Training the brain important
Metlifecare retirement villages say they focus on residents’ mental agility to protect their wellbeing
Across New Zealand there are pockets of retirees leading the way in intellectual wellbeing, staying connected and keeping their brains fitter than ever.
For residents of Metlifecare, strong communities and access to intellectually stimulating activities has kept them busy and active during lockdown.
Metlifecare’s in-house psychologist and Learning and Development Manager, Vicky Varlamova, says intellectual stimulation is important; research shows that training and maintaining mental fitness can produce many benefits.
“If you train your brain like you train your body at the gym, studies show you can improve select brain skills which can play an important role in maintaining overall brain health, which is especially important when you are 70 plus.”
“I believe the more you train your brain, the more core improvements will be seen in short- and long-term memory.”
The trick, she says, is doing it regularly – at least 15 minutes per day – and keeping it fun.
“Many retirement villages provide regular brain training in group settings to cover all aspects of intellectual wellness, including cultural and community activities,” says Varlamova.
While Covid-19 has posed a challenge to the retirement village industry to keep residents – who are usually quite social – engaged and stimulated, Metlifecare has embraced the challenge and gone digital.
To combat the disruption to regular village life, Metlifecare designed a Virtual Village, with an array of brainteasers as well as printable activities to keep residents connected, engaged and sharp as a tack.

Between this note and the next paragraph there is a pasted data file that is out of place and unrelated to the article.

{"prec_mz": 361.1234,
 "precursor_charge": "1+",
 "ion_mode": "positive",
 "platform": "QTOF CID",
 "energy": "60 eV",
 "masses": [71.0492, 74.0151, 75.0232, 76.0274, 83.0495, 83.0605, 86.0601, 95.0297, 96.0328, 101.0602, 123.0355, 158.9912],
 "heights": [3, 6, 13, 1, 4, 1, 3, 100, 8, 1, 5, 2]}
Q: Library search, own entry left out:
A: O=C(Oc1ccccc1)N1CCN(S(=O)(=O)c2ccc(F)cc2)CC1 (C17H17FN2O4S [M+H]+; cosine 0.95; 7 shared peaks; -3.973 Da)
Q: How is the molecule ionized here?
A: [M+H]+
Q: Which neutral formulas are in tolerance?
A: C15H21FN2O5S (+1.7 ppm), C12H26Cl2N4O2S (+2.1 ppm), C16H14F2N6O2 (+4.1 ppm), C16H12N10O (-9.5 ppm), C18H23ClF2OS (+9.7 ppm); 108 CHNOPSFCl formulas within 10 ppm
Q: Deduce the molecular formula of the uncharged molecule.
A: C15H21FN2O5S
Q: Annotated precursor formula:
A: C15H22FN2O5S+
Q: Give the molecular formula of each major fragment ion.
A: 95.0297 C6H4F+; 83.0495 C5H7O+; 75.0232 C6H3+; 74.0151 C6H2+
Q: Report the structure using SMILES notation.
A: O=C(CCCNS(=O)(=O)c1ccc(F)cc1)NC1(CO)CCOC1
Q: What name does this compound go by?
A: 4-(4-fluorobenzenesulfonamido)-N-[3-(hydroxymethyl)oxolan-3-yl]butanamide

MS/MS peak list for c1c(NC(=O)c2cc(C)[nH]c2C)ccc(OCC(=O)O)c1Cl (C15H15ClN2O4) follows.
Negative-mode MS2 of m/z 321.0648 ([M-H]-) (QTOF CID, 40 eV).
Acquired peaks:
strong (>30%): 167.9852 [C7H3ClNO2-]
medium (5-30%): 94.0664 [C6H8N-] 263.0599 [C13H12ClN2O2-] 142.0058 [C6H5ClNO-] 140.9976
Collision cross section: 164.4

Kathy and David Sims, two resident quizmasters missing their regular weekly quiz night, say the Virtual Village (which includes New Zealand’s longest daily quiz) was the answer to their quizzing prayers.
Kathy, 78, and David, 75, who have lived at Longford Park for seven years, say they’re keeping their minds more active than ever.
Quiz masters, David and Kathy Sims, residents at Longford Park.
“Years ago, we started the Longford Park Monday quiz nights and what initially began as only 15 – 20 residents quickly grew to over 60.
“When lockdown started, and we realised we couldn’t host quiz nights any more, we were happy to have the Virtual Village come along. Then Metlifecare offered us the opportunity to come on board as quizmasters,” says Kathy.
Since then, the couple have rounded up a team of almost 20 of their fellow residents who take turns to pull together the weekend quizzes.
“It’s great, we all keep connected and take turns creating the quiz for the other residents nationwide who we hope enjoy it as much as we enjoy making it.”
Residents at Pinesong Retirement Village go head to head with The Chase star, Shaun Wallace/ Photo / Supplied.
In regular village life, residents can participate in a number of activities designed to help keep the brain fit and functioning – including bingo, quiz nights, book clubs and mahjong.
Residents are also encouraged to initiate and run their own activities, like the Sims’ introduction of a quiz night to Longford Park.
Varlamova says the benefit of a retirement village is that it offers opportunities to stay mentally active among like-minded individuals and provides residents the access to the resources needed.
“Equally important in keeping the brain active is a community setting,” she says.
“Residents encourage one another to participate in these intellectual wellbeing activities and, more importantly, to have fun. You’re more likely to succeed if you aren’t doing the activities alone.”
For residents Irene and Roy Finlay, the community at Greenwich Gardens, where they have lived for five years, has given them a sense of belonging.
Irene, 80, says the residents and staff are like an extended family and the activities meet all their needs: “We know we made the right move. We’re part of a great community here and it keeps us very busy. In normal village life there is always something to do.
“Even during this Covid-19 lockdown, we haven’t felt isolated and we’re well looked after. Everybody looks out for each other,” she says.